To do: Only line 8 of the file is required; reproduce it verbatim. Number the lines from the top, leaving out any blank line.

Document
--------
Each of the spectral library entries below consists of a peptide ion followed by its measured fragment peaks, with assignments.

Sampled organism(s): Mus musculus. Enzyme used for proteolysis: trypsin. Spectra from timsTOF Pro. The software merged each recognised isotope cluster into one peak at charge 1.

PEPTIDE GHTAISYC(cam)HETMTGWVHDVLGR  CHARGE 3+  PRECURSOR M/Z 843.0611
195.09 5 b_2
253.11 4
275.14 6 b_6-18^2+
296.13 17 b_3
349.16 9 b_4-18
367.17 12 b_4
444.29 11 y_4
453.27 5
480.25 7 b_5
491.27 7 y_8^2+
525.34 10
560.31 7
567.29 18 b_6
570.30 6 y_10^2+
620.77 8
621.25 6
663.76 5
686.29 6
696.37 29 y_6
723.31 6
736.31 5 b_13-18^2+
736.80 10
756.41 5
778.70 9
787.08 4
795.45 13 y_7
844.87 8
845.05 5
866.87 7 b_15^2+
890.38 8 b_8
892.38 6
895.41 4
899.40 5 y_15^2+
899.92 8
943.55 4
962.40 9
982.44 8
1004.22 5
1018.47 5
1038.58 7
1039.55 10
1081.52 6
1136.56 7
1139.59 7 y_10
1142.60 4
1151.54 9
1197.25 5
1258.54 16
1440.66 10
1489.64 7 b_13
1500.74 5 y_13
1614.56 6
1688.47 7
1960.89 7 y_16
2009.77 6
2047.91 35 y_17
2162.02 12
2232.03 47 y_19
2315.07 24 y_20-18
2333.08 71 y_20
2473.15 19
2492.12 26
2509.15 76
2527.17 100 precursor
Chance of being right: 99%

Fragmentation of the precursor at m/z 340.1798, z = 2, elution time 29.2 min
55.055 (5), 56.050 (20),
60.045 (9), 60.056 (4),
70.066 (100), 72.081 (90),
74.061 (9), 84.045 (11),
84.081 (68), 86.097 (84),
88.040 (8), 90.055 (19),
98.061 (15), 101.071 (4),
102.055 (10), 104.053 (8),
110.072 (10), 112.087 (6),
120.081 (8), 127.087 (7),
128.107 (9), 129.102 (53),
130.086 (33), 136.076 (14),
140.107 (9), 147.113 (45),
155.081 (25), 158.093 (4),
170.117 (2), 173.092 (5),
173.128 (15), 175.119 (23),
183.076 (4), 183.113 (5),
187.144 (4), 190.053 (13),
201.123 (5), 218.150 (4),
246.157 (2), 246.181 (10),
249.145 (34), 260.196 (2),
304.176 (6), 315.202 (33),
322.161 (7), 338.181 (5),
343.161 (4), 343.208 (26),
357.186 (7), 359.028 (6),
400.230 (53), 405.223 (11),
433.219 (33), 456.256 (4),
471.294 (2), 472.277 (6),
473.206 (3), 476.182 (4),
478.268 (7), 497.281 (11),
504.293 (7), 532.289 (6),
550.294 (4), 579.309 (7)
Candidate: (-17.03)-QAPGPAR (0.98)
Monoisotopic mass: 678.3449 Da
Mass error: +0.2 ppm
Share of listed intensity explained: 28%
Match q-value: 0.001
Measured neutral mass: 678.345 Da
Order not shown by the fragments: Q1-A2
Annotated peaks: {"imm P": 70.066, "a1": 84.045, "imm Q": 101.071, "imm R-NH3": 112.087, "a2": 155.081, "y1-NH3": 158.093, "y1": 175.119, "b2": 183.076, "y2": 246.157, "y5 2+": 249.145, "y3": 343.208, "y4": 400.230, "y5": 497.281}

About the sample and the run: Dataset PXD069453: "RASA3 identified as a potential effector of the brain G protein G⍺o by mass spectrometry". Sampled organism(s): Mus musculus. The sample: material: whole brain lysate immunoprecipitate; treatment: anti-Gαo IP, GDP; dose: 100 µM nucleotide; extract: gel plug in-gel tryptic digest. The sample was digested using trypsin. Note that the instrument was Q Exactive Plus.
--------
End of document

349.16 9 b_4-18